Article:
The Financial Services Compensation Scheme is accepting claims against self-invested personal pension provider North Star Sipp, which was dissolved in June 2009.
In an update on its website, the FSCS said it was considering whether claims against North Star were eligible for compensation.
The FSCS anticipates that any claims made will relate to failings in the Sipp operator's due diligence.
Clients of the North Star Sipp had their funds placed in high risk, non-standard investments, many of which later became illiquid.
The FSCS has already paid out on claims against IFAs involved in the sale of the products, which often included pension transfers.
But the lifeboat scheme has not yet received any claims against the provider, although it is expecting to see them come in over the next couple of weeks, it said.
Although the FSCS is accepting claims against North Star, these will not immediately be passed to its claims processing teams for assessment. They will first be tested for eligibility.
North Star was dissolved on June 9, 2009.
The FSCS said the delay in accepting claims against the firm was caused by various developments around provider liability in due diligence claims, which had created the "relatively new category of due diligence claims against Sipp operators".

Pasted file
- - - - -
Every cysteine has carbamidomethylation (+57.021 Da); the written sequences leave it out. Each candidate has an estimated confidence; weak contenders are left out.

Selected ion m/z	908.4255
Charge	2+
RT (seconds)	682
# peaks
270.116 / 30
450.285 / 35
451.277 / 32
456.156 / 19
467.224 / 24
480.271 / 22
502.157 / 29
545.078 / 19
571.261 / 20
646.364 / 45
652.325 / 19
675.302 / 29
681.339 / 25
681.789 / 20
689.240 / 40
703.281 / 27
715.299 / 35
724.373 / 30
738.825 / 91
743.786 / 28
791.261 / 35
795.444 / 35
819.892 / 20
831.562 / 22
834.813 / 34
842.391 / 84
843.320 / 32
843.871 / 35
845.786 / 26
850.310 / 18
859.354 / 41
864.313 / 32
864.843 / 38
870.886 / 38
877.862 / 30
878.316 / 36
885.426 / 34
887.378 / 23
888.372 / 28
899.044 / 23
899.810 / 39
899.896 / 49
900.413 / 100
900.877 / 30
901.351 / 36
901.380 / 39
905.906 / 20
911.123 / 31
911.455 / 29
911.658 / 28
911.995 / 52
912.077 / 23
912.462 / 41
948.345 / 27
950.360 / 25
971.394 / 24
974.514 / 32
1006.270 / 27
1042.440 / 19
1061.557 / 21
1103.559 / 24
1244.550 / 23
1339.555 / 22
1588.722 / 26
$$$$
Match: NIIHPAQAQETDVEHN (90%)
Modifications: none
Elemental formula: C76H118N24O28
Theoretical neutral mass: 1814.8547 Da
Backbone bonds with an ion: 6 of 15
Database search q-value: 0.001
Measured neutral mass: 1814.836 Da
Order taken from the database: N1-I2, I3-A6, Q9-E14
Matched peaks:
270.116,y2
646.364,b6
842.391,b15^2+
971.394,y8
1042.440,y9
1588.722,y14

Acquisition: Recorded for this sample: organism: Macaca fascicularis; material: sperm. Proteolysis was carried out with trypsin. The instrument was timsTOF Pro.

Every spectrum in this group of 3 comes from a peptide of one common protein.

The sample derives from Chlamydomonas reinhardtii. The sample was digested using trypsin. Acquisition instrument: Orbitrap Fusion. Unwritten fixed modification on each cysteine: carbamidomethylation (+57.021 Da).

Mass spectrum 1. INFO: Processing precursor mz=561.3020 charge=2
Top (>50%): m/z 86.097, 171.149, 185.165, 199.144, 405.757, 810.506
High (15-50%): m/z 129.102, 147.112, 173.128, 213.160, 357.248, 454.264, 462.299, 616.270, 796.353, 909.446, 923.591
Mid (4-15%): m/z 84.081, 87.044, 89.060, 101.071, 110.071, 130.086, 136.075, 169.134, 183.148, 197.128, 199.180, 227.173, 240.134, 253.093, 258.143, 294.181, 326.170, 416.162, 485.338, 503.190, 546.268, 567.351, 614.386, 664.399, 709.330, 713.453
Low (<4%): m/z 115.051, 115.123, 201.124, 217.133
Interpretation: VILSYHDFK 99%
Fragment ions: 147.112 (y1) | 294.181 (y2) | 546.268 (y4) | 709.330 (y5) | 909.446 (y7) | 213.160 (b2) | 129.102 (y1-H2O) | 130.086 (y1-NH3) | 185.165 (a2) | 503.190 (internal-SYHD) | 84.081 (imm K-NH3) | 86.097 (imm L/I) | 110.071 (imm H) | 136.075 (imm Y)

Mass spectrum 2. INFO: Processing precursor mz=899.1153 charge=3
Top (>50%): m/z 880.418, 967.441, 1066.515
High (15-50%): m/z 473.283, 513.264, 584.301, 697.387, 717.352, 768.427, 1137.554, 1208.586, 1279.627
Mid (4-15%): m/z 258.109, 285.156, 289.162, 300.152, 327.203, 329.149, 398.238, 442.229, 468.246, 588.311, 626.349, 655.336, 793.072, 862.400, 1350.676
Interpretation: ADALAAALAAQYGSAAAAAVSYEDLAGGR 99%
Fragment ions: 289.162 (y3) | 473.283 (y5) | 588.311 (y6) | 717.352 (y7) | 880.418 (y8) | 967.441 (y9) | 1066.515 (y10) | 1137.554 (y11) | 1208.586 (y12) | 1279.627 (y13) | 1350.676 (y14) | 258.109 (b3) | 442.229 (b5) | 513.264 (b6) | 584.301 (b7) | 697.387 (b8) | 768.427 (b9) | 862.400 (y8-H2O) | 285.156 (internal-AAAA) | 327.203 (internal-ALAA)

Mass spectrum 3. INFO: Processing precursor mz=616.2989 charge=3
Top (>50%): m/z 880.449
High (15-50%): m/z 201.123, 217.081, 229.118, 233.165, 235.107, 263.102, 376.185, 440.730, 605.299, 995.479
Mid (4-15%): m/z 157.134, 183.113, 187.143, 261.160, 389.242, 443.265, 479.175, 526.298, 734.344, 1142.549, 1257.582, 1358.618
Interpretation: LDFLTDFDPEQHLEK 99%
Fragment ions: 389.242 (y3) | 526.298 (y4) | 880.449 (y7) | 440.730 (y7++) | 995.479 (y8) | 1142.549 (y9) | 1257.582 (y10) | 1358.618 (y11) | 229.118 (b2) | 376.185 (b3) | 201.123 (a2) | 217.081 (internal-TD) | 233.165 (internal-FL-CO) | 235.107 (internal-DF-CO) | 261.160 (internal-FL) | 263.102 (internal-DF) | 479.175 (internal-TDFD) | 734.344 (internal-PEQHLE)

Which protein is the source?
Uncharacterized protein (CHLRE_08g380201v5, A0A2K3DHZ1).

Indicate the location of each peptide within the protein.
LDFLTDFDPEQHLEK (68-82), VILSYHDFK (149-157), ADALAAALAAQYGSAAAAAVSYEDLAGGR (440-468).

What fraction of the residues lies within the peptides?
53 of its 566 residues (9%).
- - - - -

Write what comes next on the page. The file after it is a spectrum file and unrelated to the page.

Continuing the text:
Several cases are still being contested in court but in a High Court judgement handed down last October Mr Justice Jacobs held a Sipp provider, in this case Berkeley Burke, could not rely on a perceived duty to carry out business as requested by the client without considering the outcome for the client in line with FCA client protection rules.
He said there were instances when a Sipp operator should intervene before accepting business, including when the Sipp provider has learnt of problems which affect the proposed investment, or those promoting the investment.
Berkeley Burke is contesting the decision, with an appeals hearing scheduled for October 15, 2019.
The FSCS said: “Sipp operator due diligence has been an industry ‘hot topic’ in recent years and the FSCS is aware that there are a number of pending civil claims in the High Court against various Sipp operators in respect of alleged due diligence failings.”
It said it has made a number of default declarations regarding Sipp operators in the past year, meaning at least one eligible claim against the firms had been received.
In January 2018, FSCS declared three Sipp operators, Brooklands Trustees, Stadia Trustees and Montpelier Pension Administration Services in default.
This month (August 1), the scheme received a total of 662 claims against Lifetime Sipp and CPPT Services Limited.
In another case this month Sipp provider Berkeley Burke had its defence thrown out by the High Court and was ordered to pay almost £1m in costs to claimants.
Meanwhile this week GPC Sipp, which entered into administration earlier this year embroiled in hundreds of customer claims, was bought by Hartley Pensions Limited.